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Decoding European DTC Options: Navigating Digital Travel Confusion

  • Assessing the European Commission's Options for Digitalising Travel Documents

The digitalisation of travel documents has the potential to revolutionize the travel experience, but it is essential to consider both efficacy and privacy implications. The European Commission's public consultation, which closed 28 June 2023, on digitalising travel documents presents six options, aiming to make travel easier. However, upon careful analysis, it becomes evident that none of these options provide a comprehensive and privacy-focused solution and we suggest seventh alternative.

While the adoption of the ICAO (International Civil Aviation Organization) DTC (Digital Travel Credential) guidelines may appear as a viable choice, it falls short in meeting all privacy aspects, particularly selective disclosure. Let’s first summarise the Six Options Presented by the European Commission and our analysis.

Option 1: Status Quo - proposes Member States can implement their own digital travel documents as they see fit


  • Familiarity: The current paper-based and pseudo paper-based travel document system is widely used and familiar to travellers.


  • Inefficiencies: The status quo fails to address the inefficiencies of current approach when crossing borders leading to delays and potential errors.
  • Development of differing standards may mean that only 27% of passenger travel – that being the Domestic flight market in Europe - is facilitated by digitalisation.
  • Ultimately Option 1 lacks any coordinated advancements to address inefficiencies, security risks, and delays in the existing system. It is also probable that developing international standards will be forced upon Member States and Operators through commercial realities.
Option 2: Digitisation of Travel Documents based on a common EU Standard - proposes an EU standard divergent to the ICAO DTC


  • Reduced Paperwork: Digitising paper documents can eliminate the need for physical copies and streamline administrative processes.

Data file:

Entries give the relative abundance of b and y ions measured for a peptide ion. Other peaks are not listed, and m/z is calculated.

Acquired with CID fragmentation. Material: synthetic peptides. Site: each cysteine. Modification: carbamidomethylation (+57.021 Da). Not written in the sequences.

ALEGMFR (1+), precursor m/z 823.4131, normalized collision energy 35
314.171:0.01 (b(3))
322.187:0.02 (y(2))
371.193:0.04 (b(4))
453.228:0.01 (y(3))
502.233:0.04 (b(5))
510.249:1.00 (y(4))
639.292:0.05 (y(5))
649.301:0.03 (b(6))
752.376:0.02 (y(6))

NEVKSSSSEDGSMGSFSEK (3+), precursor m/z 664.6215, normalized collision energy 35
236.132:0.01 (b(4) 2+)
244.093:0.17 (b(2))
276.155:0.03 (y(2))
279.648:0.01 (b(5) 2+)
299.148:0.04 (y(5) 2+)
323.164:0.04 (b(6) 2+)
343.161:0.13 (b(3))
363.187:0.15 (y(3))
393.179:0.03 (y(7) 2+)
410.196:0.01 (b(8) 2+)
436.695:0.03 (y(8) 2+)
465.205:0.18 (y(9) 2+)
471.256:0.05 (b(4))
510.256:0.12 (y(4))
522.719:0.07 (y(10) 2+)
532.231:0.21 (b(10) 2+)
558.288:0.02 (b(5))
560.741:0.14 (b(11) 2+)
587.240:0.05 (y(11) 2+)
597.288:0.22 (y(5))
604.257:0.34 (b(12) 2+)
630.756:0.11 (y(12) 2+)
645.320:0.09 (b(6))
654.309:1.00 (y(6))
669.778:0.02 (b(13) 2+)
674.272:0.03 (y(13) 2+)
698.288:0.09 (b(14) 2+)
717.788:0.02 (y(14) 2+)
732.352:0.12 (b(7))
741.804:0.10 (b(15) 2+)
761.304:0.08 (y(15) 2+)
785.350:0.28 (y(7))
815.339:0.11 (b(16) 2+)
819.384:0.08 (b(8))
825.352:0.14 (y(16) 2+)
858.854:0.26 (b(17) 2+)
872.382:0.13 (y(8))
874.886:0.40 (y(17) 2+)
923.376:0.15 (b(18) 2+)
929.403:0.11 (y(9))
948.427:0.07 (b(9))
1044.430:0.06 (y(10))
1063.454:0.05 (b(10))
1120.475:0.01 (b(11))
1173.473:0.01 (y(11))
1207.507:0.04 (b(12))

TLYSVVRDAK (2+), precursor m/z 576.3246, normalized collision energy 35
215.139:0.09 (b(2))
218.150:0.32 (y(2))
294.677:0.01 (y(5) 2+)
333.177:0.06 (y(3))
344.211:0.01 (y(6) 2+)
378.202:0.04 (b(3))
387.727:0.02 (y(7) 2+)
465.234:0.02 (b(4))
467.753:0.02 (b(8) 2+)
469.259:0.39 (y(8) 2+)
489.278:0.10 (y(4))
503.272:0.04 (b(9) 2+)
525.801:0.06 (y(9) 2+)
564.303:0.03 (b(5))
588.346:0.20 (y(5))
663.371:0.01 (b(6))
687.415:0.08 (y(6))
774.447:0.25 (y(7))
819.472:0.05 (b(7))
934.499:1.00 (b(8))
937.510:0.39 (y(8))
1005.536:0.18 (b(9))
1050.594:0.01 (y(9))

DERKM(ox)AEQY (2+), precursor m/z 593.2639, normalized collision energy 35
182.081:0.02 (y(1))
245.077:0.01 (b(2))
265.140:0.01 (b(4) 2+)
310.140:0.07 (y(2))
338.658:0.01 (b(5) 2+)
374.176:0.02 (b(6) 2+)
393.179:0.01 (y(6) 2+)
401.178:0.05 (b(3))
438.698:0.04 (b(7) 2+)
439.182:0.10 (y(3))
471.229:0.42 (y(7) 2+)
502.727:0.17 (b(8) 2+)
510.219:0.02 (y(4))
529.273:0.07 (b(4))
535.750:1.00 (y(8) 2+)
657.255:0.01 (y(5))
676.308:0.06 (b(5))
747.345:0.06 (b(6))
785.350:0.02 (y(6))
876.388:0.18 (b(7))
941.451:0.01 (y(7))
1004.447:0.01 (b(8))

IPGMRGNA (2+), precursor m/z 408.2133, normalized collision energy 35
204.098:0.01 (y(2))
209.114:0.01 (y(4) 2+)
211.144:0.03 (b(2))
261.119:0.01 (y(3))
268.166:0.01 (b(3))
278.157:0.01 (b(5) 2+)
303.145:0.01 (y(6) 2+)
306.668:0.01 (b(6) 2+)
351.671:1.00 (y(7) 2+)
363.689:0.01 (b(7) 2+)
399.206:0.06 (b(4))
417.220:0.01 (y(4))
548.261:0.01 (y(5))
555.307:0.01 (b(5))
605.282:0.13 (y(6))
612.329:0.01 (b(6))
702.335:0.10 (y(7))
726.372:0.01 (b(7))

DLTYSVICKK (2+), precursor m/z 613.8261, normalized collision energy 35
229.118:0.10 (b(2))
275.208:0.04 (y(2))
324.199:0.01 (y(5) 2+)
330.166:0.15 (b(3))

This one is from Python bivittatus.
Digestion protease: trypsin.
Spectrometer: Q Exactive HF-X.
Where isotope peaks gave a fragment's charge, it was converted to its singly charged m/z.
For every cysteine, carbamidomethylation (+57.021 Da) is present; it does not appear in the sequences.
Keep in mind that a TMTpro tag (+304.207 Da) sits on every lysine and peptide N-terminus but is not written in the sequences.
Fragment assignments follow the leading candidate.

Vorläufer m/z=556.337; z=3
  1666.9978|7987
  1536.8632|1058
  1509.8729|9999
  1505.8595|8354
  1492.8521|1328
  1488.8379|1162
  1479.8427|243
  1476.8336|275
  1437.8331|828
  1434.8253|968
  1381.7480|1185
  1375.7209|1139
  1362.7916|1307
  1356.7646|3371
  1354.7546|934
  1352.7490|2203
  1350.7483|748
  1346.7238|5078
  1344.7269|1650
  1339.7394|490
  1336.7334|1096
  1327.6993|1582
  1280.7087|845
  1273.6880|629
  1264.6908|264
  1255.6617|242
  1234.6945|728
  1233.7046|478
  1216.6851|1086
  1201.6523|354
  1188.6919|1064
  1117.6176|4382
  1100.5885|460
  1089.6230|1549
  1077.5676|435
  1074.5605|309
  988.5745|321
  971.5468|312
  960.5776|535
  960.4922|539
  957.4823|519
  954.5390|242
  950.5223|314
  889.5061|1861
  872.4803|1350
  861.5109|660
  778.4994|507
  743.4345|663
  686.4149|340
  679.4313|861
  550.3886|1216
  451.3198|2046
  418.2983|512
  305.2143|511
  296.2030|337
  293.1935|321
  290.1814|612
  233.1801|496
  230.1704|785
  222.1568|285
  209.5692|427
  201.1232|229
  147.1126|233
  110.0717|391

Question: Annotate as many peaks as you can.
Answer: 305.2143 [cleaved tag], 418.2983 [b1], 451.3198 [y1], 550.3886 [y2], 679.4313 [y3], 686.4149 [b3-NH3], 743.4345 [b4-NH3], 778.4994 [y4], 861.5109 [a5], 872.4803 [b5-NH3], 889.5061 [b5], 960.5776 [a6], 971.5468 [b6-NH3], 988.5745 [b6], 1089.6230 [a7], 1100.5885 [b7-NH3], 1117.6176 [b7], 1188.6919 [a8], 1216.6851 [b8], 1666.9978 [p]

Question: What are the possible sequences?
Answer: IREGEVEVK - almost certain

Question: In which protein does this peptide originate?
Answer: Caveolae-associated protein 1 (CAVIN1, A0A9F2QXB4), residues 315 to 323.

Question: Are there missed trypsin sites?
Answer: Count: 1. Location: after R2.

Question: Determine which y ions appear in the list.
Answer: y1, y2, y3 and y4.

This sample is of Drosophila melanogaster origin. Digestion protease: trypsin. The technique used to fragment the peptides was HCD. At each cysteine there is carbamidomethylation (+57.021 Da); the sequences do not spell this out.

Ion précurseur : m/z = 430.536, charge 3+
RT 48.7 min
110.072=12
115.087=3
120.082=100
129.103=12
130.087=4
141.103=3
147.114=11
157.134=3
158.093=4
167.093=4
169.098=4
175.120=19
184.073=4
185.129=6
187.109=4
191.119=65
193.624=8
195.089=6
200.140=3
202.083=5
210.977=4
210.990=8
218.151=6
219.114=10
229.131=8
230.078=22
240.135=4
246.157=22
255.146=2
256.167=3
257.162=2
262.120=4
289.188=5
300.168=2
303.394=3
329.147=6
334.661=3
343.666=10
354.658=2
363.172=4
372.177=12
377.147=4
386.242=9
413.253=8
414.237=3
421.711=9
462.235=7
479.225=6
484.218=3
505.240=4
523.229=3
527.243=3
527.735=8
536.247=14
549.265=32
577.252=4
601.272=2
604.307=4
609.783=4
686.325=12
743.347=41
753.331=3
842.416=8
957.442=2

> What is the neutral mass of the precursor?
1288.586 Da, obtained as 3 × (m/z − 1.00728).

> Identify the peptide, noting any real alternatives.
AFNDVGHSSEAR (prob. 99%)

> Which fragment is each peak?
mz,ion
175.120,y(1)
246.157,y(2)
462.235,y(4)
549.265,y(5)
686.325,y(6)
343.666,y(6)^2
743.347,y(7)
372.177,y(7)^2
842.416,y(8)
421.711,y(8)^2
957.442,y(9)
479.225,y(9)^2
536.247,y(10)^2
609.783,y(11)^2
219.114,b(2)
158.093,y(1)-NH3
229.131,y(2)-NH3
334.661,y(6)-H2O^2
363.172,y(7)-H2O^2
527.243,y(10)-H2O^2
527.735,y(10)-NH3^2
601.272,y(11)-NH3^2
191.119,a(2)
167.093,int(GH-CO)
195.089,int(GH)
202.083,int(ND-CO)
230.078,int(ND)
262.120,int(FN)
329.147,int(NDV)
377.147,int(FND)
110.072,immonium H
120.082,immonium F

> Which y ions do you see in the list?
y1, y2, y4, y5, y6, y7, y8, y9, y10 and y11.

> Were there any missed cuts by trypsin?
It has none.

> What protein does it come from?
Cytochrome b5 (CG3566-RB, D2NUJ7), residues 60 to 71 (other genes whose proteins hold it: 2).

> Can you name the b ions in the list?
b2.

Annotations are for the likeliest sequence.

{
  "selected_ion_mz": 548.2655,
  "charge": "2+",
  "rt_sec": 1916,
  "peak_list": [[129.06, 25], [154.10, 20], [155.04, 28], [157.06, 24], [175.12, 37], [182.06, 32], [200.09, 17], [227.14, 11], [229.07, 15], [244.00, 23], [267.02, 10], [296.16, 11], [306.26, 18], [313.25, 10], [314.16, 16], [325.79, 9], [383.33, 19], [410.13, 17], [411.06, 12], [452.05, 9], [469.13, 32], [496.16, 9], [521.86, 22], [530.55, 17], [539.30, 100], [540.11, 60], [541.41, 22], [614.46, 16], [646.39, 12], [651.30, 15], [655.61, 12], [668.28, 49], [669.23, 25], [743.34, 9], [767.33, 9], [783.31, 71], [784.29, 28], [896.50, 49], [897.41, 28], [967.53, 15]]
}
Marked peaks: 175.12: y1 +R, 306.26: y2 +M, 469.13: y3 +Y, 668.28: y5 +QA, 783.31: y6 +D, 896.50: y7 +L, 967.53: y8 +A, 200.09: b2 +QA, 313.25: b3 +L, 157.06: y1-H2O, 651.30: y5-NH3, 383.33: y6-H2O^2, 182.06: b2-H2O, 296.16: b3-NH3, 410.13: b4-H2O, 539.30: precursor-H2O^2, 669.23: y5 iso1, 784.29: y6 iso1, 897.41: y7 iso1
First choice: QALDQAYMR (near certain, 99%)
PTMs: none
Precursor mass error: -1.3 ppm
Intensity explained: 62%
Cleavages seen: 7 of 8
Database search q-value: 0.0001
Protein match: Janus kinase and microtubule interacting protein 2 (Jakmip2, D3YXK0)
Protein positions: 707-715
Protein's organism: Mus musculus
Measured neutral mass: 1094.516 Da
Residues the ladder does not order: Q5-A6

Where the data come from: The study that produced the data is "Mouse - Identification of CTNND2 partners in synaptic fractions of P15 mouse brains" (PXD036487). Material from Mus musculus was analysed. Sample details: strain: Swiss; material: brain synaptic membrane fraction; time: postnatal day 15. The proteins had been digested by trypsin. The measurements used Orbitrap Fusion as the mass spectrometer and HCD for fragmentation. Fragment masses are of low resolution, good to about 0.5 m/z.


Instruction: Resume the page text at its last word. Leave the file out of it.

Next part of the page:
• Lack of Interoperability: Without a standardised international framework, digitised paper documents may not be compatible across different systems and countries.

Option 2 lacks international interoperability. In the likely scenario any developed standard is not adopted globally at best this can serve a maximum of approximately 60% of passenger traffic (domestic and intra-European flights). As with Option 1 developing international standards may be forced upon operators through commercial pressure.

Option 3: Digitalisation of Travel Documents based on ICAO DTC Standard

Advocates for following ICAO DTC standard.


  • Recognised Framework: An international DTC standard may offer a recognised and accepted framework for digital travel documents.
  • Potential Efficiency Gains: Adopting a standardized system can lead to streamlined processes and improved travel experiences, globally.


  • Privacy Concerns: The DTC standard falls short in meeting privacy aspects such as selective disclosure, potentially compromising personal data privacy.
  • Lack of Customisation: The international standard may not accommodate specific needs or requirements of individual countries or regions.

Option 3 offers potential efficiency gains but falls short in meeting privacy aspects such as selective disclosure, raising concerns about personal data exposure and potential misuse. It could meet the needs of 100% of passenger traffic as an international approach.

Option 4: Digitalisation of Travel Documents on a voluntary basis - proposes the option for Member States to adopt the ICAO DTC Standard


  • As with Option 3 plus this permits Member States the ability to decide whether to implement or not.


  • As with Option 3 though this will reduce the efficacy of the overall EU implementation for international, intra-EU and Domestic travel.

Option 4 offers potential efficiency gains as per Option 3 but falls short in meeting privacy aspects such as selective disclosure, raising concerns about personal data exposure and potential misuse. It may also reduce the potential reach of the benefits based on Member State decision.